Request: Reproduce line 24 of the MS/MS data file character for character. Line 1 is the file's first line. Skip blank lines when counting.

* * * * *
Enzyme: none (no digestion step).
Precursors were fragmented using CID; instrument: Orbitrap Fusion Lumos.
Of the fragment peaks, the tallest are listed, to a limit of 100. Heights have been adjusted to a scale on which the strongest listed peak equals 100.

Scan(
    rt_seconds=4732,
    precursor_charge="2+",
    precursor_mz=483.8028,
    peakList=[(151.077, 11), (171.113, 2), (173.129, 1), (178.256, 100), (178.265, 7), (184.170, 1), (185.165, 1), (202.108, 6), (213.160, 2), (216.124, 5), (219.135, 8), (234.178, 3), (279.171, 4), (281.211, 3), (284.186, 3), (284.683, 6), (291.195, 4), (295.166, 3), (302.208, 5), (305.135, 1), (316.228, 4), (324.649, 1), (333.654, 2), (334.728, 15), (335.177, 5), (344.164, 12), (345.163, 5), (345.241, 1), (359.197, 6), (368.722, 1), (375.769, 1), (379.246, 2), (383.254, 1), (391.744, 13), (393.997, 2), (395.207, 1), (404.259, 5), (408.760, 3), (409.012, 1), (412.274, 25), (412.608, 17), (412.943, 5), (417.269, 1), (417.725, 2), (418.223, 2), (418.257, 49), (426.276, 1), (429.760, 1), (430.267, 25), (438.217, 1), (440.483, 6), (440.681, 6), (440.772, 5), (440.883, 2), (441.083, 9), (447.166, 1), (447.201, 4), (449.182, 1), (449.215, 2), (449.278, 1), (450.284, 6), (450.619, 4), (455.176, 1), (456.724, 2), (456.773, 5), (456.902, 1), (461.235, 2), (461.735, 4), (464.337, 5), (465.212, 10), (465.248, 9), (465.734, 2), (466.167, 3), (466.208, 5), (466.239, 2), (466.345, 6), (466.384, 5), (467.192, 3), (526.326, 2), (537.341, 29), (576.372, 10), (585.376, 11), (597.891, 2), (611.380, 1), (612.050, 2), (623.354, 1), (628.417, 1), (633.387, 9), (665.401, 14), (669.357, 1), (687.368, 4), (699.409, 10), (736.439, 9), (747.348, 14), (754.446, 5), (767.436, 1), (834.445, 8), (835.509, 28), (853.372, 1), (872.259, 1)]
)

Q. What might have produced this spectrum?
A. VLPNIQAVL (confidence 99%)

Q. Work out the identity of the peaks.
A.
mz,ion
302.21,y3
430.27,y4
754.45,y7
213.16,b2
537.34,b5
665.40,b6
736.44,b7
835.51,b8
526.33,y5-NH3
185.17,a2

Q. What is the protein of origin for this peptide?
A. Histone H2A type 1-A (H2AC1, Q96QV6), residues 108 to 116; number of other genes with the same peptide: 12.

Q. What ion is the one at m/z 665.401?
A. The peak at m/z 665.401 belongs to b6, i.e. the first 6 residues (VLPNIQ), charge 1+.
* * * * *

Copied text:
185.17,a2